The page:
Election year jitters or real desire for input from medical experts on a controversial bill?
Republican House leaders have scrapped a planned vote on a bill that would require ultrasounds - possibly the invasive kind - be performed on women seeking abortions.
House Majority leader Mike Turzai (R., Allegheny) said in an email to lawmakers that he canceled a scheduled March 12 floor debate because of "concerns raised by the medical community among others," according to news reports.
The Pennsylvania Medical Society opposes the bill, one of many similar bills blazing through state legislatures around the country.
Neither the House nor the Senate paused to consider the opinion of the American College of Obstetricans and Gynecologists when they pushed through their bill last year forcing clinics that perform abortions - all of them legal and in compliance - to undergo a physical plant overhaul.
Abortion rights proponets contend is an attempt to shutter them, while bill supporters say it was a necessary response to conditions revealed at a Philadelphia abortion clinic of Kermit Gosnell, facing trial on seven counts of murder for killing a patient and six babies born alive.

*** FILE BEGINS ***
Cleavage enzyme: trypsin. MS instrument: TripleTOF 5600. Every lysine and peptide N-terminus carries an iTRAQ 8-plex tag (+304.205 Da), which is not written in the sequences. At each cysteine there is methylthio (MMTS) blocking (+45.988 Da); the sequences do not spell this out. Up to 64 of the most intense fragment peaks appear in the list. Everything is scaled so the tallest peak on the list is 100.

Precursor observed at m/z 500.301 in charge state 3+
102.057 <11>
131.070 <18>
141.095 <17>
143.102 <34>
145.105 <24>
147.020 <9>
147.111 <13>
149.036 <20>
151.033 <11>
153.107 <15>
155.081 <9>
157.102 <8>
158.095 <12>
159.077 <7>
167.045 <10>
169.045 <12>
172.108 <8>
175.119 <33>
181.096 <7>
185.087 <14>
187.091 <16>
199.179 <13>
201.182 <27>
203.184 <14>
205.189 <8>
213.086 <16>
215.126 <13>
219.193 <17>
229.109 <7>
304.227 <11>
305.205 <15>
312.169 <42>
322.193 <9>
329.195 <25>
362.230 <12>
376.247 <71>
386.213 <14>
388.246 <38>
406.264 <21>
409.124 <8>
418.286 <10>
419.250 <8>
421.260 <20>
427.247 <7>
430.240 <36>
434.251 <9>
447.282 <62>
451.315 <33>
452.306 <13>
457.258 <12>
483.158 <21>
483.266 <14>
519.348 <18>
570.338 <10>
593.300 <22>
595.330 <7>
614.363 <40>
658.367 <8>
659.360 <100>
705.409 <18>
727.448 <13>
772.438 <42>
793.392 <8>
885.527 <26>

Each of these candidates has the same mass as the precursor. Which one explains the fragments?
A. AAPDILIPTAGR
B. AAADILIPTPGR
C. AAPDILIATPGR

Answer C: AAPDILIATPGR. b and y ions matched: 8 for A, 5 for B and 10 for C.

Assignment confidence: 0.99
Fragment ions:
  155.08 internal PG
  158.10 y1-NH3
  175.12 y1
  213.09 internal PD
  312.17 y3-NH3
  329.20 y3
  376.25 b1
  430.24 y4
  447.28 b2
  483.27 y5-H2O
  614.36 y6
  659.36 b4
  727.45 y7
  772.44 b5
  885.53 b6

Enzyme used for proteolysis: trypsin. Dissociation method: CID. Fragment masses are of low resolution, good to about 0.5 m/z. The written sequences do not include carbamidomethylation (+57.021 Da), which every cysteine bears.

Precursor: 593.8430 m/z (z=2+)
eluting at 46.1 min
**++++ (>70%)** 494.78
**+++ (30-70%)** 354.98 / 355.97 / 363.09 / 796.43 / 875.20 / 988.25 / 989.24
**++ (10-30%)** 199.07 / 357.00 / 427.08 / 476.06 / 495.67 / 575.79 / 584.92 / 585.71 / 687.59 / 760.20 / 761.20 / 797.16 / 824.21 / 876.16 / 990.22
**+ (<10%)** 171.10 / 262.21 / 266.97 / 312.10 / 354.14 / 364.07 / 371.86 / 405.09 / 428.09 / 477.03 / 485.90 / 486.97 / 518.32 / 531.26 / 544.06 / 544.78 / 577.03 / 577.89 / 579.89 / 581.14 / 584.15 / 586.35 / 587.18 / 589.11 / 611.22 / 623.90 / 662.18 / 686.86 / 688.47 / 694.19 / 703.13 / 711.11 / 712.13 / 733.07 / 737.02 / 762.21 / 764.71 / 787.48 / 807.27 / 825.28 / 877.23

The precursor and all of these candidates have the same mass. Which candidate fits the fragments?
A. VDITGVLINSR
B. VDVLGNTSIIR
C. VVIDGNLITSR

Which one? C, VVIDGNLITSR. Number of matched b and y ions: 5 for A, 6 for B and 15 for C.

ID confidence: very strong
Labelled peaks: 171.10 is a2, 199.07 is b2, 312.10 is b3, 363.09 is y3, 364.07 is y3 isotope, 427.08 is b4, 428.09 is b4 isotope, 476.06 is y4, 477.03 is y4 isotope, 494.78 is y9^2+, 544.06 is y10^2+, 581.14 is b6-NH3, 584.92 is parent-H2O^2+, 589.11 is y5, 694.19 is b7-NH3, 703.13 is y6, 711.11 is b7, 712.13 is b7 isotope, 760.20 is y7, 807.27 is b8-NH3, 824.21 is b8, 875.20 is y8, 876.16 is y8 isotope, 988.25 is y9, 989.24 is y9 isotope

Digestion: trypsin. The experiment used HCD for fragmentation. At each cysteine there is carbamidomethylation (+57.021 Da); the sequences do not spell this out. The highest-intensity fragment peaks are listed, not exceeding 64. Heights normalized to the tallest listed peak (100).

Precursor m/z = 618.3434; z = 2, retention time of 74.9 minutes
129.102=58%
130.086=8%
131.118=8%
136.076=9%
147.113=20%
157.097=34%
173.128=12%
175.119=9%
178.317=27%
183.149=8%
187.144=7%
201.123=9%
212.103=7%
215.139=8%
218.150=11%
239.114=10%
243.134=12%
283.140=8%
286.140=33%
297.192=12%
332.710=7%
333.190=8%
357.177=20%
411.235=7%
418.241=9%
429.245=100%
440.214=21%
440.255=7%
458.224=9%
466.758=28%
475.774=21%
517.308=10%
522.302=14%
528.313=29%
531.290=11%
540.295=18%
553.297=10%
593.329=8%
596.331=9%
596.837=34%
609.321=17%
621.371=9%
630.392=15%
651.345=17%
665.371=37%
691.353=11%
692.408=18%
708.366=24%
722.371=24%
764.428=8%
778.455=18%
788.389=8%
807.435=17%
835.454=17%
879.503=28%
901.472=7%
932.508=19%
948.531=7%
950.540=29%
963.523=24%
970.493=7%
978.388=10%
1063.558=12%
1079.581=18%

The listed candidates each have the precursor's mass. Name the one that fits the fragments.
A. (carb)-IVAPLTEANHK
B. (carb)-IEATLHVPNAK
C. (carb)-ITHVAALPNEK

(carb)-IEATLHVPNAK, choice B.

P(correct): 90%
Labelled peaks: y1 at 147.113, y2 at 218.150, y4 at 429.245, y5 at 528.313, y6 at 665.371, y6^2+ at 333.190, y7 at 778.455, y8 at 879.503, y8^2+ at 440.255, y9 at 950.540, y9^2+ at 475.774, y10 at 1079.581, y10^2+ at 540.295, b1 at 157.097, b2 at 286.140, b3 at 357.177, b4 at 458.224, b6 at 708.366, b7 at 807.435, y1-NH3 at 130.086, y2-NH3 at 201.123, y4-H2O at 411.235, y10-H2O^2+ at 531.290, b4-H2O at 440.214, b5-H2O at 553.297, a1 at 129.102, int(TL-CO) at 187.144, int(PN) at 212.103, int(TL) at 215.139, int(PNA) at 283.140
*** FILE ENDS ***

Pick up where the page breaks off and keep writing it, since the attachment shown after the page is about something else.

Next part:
The ob/gyn group, along with Planned Parenthood and the ACLU opposed the bill. The Catholic Conference and the Pennsylvania Family Institute supported it- the same groups fighting for the ultrasound bill that they promote on websites as "pro life."
Leaders of the Republican-controlled Pennsylvania House are putting the brakes on a controversial abortion-rights measure.
House Bill 1077 - chillingly called "Women's Right to Know Act" - sponsored by Rep. Kathy Rapp, (R., Warren), would require anyone planning an abortion to have an ultrasound before that procedure - with a screen showing the image facing them.
The woman would be allowed, they say, to avert her eyes.
The goal, proponents say, is to compel women to reconsider their decision.
Oppenents call the bill worst assault on women's health and women's rights and a humilating form of government-sanctioned mental and physical anguish.
Similar bills have fueled controversy across the country including in Virginia where legislation to force women to be subject to a vaginal probe derailed.
Language in the Pennsylvania bill suggests that patients may have to endure such a probe. See the Inquirer's report here.